"Can non-understanding or worse, wrong understanding lead to right understanding?"
- With the voice of another and wise-consideration - definitely! (giving time to investigation - in retreats or otherwise)

QUOTE(sukin @ Jul 3 2006, 05:31 PM) View Post

The Intention arises to 'note' sensations at a particular location on the body. This is concept about space/location and self, most probably with also a visual idea. Without any sati and panna at this point to know "thinking", ...

You are only speaking of how it developed with your own 'accumulations'. Moreover, you differentiated what's concept and what is not. Why you assume others not be able to comprehend the same? Why you assume such unceasing investigation of concept, from top of one's head to the tip of one's toes, would not make it seen through. - You did not persist! - Please speak of yourself only!

For me, and many others, it does evolve in line with the Upanisa-Sutta. However, for such a couple of 10-day courses, for most, will not do.

(ahh..., here my first impression again comes up: You want to understand anatta the short way - and you don't want to feel the dukkha in your tanha? - If that is the case, please feel free. But please don't say, all pervading dukkha-sanna would not lead others to this very anatta!)


Dear Sukin, such rare moments of Sati, of which you think Abhidhamma to have the patent on, conditioned many moment's ease.

I wish you many moments of such ease, so that your superiority-conceit, which makes you think - you know better then Venerable Sariputta which particular approach works best for everyone, becomes less pronounced - in how you relate with others.

I consider it just not very skilled in pleasing either, not to talk about being for the welfare and happiness of the multitude...

And it's not at all about you as a person - which I really appreciate, would like to meet and discuss with - beyond any of your puplic propagations.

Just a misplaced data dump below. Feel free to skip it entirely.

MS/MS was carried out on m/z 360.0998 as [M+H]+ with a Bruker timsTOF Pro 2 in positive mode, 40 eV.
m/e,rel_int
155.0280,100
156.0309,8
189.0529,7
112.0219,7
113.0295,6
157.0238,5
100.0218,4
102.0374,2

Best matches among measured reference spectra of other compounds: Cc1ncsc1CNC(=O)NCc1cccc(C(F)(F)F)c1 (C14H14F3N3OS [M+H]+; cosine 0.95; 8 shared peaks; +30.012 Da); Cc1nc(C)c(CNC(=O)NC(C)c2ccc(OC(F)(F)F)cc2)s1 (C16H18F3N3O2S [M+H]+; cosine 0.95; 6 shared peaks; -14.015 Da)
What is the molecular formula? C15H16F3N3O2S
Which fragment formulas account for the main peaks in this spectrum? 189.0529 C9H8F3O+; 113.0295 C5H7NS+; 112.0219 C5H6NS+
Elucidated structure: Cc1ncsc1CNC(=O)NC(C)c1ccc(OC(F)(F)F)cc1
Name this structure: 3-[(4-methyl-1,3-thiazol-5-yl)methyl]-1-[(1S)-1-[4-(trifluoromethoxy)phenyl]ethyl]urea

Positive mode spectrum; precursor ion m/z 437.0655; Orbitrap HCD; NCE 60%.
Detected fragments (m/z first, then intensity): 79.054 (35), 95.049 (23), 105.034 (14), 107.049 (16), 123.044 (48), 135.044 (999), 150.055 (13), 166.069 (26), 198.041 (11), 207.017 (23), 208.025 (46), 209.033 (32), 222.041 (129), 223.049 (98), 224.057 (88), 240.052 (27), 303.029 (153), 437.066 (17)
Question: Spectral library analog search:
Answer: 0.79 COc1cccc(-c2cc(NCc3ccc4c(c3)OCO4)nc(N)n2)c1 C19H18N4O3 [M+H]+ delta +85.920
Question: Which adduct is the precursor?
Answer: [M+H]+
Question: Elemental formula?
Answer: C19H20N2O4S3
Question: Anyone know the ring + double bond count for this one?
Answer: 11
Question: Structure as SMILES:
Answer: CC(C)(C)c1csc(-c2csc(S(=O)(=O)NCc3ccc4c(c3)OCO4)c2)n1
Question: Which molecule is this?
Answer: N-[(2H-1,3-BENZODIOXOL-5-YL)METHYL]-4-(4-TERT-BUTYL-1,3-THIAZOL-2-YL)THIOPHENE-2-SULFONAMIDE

It is just your missionary attitude pigeonholing all others who found Abhidhamma - compared to the Dhamma (where I take refuge) - not very helpful.

You don't really differentiate between different personalities - at the same time talk about differentiation between concept and reality? This way it is just not very credible, and does not initiate a healthy investigation. At least with me - because you keep me busy in responding to your preconceptions and silly generalizations.

With many good wishes,

Wolfgang

#34 RobertK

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Posted 07 July 2006 - 02:38 AM

Thana Sutta, Traits, AN IV.192 (excerpt transl. by Thanissaro Bhikkhu)
QUOTE

"Monks, these four traits may be known by means of four [other] traits. Which four?

"It's through living together that a person's virtue may be known, and then only after a long period, not a short period; by one who is attentive, not by one who is inattentive; by one who is discerning, not by one who is not discerning.

"It's through discussion that a person's discernment may be known, and then only after a long period, not a short period; by one who is attentive, not by one who is inattentive; by one who is discerning, not by one who is not discerning.


Dear Wolfgang,
I do agree that we need to be careful and sensitive and wise when speaking about any teacher or teaching.
Nevertheless, a question on your inference from the sutta that wrong view and sila can only be known by living with a person for a long time.
Do you think if you read a teacher who said that God is the creator of the world that you could say he had wrong view?
Or take the example of those Heaven's Gate disciples who commited suicde so they could join the spacemen in the comet a few years ago: I always thought they had wrongview but are you suggesting we can"t say that, and that it would be judgemental to suggest such a thing?

On another forum a disciple of Goenka wrote that
What is and of itself, what does not change, rise or fall, what is not born and does not die, that is reality as it is to me. In meditation I have seen this arising and passing away without further movement of thought and physical reaction to sensation caused by aversion or craving. What does not arise or pass away is awareness which knows the arising and passing away. .


Would it be wrong to suggest to them that that is wrong view?